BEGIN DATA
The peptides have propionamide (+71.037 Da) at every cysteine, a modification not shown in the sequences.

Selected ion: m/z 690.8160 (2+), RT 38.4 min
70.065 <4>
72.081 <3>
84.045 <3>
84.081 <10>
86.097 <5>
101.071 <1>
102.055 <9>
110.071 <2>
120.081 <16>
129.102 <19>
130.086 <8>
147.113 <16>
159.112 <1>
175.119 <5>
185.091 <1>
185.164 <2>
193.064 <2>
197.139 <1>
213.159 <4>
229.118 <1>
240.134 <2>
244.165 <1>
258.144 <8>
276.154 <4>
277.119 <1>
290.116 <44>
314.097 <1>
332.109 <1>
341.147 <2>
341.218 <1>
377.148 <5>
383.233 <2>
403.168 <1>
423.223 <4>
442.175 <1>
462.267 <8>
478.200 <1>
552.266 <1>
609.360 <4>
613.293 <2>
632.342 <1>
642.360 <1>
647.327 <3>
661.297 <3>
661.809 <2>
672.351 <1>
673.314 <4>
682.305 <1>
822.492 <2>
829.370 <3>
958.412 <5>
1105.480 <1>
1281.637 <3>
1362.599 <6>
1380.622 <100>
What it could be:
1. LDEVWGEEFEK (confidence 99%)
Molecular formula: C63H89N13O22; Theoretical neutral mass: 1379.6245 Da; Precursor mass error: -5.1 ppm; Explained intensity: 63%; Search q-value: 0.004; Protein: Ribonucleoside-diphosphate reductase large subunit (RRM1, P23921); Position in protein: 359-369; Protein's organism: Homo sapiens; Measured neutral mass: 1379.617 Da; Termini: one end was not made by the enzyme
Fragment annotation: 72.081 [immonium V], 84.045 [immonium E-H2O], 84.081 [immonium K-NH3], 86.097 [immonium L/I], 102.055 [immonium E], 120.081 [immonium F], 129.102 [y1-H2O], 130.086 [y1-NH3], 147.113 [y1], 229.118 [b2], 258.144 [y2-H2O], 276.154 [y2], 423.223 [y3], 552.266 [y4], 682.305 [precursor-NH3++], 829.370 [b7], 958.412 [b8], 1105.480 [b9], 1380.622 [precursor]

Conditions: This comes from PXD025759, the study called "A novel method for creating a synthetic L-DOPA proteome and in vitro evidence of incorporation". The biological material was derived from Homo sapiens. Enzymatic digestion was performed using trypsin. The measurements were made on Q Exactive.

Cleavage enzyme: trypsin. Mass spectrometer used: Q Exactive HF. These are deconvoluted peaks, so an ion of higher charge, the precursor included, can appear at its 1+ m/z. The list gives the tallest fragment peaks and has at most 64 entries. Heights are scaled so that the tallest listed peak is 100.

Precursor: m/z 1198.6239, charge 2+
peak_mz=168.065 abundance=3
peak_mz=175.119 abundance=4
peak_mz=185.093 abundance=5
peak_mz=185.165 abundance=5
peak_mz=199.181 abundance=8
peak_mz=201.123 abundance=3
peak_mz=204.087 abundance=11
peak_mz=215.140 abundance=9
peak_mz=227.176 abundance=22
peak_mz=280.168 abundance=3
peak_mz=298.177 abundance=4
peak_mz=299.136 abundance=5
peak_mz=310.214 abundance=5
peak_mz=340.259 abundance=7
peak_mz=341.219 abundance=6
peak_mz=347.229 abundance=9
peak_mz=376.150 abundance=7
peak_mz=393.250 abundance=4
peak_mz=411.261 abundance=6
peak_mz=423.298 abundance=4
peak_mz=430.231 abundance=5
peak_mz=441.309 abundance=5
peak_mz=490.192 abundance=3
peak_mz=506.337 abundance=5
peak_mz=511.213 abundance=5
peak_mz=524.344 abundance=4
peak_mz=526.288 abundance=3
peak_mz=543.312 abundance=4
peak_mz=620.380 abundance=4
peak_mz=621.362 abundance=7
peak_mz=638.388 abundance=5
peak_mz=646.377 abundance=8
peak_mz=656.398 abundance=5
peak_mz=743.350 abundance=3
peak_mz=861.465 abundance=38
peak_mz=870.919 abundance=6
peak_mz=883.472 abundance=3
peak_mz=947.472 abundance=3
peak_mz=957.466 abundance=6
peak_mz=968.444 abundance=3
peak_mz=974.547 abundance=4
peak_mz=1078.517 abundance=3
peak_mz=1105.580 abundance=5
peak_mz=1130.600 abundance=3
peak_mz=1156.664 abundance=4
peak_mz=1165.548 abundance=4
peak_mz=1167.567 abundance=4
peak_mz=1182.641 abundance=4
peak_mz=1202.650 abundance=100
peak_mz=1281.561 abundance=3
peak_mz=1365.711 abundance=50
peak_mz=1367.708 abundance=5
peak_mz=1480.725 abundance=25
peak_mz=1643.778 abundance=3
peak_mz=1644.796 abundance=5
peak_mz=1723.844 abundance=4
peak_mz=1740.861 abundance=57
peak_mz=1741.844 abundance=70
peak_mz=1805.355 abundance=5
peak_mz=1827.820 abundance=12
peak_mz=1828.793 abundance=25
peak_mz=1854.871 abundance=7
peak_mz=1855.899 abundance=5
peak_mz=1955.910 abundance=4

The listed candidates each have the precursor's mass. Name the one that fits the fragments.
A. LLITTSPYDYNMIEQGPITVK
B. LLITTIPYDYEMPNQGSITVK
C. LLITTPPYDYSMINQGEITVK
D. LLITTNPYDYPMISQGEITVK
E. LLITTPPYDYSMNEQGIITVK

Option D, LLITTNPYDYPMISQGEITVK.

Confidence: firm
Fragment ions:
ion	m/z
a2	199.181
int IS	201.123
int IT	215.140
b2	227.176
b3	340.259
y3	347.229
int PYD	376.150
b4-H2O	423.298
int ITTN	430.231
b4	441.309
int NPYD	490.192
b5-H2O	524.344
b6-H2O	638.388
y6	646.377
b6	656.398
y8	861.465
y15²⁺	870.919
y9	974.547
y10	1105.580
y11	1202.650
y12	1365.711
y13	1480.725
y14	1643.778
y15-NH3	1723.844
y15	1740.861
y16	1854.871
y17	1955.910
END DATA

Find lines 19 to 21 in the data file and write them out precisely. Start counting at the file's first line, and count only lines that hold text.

193.064 <2>
197.139 <1>
213.159 <4>